Tag Archives: tenderloin

The Billboard Heard Around the City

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“Build the wall on the internet and make Russia pay for it.”

When a bunch of cab drivers stand around talking, the conversation can be like a four-way stop. Everyone waits their turn, but it’s with a lead foot and a rolling stop.

The topic of a recent powwow was the news that a major medical association is moving their convention from San Francisco to Los Angeles, due to its members not feeling safe in The City, citing the blatant drug use on sidewalks outside hotels, the rampant mental illness on display 24 hours a day and the homelessness epidemic that’s only exacerbated by the futile efforts of the SFPD and the SFPW to somehow “sweep” them out of public view. “Futile” because human beings aren’t as easy to hide under rugs and furniture – or in this case, under freeway overpasses – like other things one might use a broom to eradicate …

“Can’t really blame them, though,” Artur says. “I mean, the city has become a shit hole.”

As taxi drivers, we see more than most of the city’s occupants. The average urbanite has the luxury of shielding themselves from the unpleasant realities of city life by not straying from their standard day-to-day trajectories. But when you’re job is moving people from one part of town to the next, it’s hard to avoid certain neighborhoods or streets, or intersections, or corners …

Still, as a way to offer a “no poverty” package, I try to use routes that avoid the more unpleasant sights. But now that everyone has GPS on their phones, you have to be careful not to seem like you’re running up the fare.

So when you pick up at the Orpheum on Market and your passengers are going to the Fairmont, what’s an honest cabbie supposed to do? Take Larkin, of course. Even though you risk exposing visitors to a long stretch of the Tenderloin and can only hope to make it through the timed lights, all the way to Bush, lest you end up stopped for the red at Geary, where the wall of the Motel 6 is one of the local crack depots.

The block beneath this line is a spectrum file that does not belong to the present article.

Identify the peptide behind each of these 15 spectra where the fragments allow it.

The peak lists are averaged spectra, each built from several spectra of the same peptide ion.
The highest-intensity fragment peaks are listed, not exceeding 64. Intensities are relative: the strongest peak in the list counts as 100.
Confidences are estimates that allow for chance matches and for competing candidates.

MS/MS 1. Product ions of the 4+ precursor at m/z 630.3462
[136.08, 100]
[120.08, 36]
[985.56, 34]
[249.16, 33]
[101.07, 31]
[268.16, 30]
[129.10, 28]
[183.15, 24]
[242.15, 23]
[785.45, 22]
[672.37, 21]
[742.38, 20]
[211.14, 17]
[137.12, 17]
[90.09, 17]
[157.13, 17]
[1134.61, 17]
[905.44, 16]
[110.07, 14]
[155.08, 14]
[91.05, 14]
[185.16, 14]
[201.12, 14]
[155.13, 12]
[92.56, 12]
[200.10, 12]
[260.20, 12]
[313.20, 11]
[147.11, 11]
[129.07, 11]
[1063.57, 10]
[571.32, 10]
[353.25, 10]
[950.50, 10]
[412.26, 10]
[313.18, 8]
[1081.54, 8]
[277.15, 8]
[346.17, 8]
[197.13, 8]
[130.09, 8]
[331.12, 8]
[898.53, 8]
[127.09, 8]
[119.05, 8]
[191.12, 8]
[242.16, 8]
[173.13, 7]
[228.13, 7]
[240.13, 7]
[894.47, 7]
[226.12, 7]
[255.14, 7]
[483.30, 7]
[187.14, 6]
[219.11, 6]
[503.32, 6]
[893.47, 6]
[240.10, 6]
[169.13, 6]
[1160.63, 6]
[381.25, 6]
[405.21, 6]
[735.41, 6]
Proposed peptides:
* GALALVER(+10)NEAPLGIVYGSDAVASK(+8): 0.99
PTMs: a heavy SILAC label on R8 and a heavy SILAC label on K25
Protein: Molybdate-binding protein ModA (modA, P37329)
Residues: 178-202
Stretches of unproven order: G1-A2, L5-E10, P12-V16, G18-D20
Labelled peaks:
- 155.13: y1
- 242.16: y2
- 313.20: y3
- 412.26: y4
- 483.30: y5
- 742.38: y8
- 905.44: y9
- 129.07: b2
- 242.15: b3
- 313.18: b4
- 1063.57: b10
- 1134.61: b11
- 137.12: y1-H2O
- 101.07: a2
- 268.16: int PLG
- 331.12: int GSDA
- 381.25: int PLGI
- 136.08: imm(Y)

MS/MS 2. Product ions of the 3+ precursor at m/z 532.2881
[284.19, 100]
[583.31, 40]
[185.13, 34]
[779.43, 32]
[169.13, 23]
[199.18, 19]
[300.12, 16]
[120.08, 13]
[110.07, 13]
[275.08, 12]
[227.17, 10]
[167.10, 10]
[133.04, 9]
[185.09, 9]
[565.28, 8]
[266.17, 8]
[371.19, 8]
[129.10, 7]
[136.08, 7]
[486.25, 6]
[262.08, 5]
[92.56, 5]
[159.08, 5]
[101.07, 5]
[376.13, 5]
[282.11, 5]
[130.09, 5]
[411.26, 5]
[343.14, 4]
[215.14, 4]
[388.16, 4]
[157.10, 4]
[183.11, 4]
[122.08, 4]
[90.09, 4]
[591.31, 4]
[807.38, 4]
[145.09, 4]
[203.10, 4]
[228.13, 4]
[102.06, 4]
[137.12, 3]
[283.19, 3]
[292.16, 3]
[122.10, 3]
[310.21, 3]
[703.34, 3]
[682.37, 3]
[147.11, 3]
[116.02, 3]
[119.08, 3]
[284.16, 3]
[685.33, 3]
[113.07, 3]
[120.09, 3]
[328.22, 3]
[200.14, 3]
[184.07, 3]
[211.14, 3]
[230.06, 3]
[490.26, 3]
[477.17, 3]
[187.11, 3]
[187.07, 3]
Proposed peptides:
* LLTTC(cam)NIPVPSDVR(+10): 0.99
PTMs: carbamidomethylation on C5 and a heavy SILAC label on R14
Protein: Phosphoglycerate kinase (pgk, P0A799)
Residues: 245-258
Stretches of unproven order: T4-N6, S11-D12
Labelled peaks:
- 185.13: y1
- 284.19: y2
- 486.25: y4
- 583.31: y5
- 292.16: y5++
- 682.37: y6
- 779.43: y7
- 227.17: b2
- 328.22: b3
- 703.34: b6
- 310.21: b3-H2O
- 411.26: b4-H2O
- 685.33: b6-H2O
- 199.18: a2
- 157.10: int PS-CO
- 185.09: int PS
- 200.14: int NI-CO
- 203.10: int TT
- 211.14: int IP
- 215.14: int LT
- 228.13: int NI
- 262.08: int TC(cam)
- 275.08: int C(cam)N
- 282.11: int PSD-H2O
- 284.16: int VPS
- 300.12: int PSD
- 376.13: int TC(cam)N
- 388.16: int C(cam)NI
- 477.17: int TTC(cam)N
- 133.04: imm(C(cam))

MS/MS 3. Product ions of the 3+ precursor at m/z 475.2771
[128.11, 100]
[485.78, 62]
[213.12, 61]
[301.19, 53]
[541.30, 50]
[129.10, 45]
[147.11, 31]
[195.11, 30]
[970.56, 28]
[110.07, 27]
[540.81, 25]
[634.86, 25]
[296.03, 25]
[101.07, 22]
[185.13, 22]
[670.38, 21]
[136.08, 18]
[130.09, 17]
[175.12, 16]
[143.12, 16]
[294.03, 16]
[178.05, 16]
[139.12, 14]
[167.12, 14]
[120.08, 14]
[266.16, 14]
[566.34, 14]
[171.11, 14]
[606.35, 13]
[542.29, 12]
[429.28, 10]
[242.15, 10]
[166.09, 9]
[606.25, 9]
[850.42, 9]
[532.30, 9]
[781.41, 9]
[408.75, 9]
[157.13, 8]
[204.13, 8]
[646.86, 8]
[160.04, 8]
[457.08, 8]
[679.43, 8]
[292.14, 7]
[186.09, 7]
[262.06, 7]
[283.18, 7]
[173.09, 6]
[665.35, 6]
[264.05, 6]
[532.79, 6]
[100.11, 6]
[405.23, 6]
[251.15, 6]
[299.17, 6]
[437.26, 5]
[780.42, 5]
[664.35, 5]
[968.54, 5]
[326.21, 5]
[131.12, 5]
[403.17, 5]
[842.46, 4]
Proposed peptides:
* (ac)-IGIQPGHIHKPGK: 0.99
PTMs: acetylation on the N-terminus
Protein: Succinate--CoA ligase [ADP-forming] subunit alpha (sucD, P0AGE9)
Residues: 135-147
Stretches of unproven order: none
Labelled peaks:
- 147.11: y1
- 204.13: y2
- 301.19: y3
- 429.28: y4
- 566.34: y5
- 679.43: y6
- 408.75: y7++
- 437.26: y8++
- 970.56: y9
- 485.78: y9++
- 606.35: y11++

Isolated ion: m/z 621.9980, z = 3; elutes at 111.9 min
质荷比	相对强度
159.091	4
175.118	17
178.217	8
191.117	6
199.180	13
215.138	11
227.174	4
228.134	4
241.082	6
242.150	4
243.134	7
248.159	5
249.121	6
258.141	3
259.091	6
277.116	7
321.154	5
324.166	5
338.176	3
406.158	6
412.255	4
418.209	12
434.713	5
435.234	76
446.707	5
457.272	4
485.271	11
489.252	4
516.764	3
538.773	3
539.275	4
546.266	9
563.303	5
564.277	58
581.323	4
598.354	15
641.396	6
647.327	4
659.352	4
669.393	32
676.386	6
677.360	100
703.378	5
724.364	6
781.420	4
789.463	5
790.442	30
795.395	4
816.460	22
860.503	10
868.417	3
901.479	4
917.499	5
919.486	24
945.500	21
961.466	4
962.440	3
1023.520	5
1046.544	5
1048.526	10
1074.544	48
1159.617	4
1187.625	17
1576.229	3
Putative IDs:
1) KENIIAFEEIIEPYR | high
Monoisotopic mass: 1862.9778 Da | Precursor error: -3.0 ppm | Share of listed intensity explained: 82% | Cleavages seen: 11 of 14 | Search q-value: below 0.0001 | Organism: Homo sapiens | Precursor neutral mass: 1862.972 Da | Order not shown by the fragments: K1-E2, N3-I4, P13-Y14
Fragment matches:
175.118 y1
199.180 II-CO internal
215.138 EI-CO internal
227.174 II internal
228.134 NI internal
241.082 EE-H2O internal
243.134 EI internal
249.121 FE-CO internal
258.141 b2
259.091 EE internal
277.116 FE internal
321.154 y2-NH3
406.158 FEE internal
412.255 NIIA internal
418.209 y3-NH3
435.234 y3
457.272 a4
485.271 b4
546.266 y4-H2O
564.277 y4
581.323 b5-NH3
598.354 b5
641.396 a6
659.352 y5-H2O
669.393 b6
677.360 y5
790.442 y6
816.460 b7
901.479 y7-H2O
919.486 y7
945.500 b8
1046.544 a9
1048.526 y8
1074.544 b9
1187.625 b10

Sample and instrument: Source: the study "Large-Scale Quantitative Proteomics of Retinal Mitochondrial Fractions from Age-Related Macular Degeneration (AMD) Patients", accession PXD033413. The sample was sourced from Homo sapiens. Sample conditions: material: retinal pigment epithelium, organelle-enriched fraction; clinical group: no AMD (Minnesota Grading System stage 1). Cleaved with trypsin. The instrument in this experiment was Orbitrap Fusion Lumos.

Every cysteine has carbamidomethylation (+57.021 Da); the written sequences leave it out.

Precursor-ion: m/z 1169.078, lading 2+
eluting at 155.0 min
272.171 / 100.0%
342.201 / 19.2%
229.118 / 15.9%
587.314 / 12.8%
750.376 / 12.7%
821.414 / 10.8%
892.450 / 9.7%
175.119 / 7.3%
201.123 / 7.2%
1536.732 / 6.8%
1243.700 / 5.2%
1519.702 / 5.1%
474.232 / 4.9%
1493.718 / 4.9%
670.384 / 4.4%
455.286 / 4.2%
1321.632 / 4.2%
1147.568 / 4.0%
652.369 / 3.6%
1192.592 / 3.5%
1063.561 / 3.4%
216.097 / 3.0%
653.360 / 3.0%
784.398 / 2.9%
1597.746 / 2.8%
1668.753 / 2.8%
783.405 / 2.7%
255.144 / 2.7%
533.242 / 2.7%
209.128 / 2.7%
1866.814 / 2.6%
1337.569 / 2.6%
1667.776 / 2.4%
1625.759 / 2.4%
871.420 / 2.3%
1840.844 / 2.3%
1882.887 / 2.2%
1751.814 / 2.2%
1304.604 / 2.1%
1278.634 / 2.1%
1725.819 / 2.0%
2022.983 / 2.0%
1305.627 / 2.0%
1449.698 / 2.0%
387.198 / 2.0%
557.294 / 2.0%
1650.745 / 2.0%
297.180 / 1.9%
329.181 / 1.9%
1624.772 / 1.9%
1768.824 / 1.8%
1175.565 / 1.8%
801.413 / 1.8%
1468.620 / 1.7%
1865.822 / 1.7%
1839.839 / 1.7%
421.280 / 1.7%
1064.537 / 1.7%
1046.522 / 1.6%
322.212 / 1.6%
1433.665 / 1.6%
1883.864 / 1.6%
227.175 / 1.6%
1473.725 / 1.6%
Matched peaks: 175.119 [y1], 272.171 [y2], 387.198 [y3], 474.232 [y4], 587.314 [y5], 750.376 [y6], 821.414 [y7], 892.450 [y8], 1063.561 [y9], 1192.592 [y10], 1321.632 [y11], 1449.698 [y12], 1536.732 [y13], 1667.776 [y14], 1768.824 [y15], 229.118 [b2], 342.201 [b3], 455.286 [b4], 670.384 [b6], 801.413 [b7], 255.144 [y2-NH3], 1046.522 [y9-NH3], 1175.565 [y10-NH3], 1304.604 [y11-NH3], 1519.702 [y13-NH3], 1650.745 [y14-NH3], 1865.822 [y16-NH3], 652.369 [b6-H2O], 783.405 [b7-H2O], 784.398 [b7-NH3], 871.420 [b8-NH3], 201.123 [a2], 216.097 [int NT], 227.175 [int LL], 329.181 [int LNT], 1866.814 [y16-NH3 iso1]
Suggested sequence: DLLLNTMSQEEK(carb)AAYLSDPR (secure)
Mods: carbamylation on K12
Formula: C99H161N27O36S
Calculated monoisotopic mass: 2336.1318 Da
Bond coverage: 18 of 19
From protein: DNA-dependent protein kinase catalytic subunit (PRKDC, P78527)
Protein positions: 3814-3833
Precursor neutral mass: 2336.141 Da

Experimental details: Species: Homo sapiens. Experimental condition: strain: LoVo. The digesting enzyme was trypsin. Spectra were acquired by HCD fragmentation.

It’s not easy to shield tourists from the madness of the streets. Try as you may.

Then there’s Turk Street, with the outspoken billboard on the corner, connected to the Kahn and Keville tire shop that Herb Caen once called “the world’s largest fortune cookie.”

After Trump got elected, the billboard seemed to reflect the collective despair of all progressive San Franciscans.

A quote from Lily Tomlin was a subtle dig at Trump: “Behind every failure there is an opportunity someone wishes they had missed.”

While the following one, “Where is Mark Felt?” was equally vague, but only insofar as most people had to Google “Mark Felt.”

The one that said, “Build the wall on the internet and make Russia pay for it” is my favorite from that time period.

As much as I’d like to point any of them out to my passengers, you have to be careful, though, in case the person you’re driving doesn’t share your political views. Yes, even in San Francisco. Shit, especially in San Francisco.

Like Artur said the other day, “This city has become a shit hole.”


 

— taken from the forthcoming zine Behind the Wheel 4: The Thin Checkered Line

 

 

Waiting for the Man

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I recently discovered that if you park your cab on Van Ness and Oak at 2 a.m., with no headlights and the top light off, while the passenger in the backseat is looking to score drugs, almost everyone who walks past will try to solicit a ride.

First, it was two guys with suitcases, who seemed to emerge from thin air. Standing next to their luggage on the curb, smoking and laughing, they continuously glance inside my taxi. Much to the chagrin of my fare, a guy I picked up in the TL who told me his name was Cricket.

“What are these assholes doing?” Cricket wonders aloud. “They’re going to spook my guy! Get rid of them!”

“Me?” I ask. “How?”

“Tell them to fuck off!”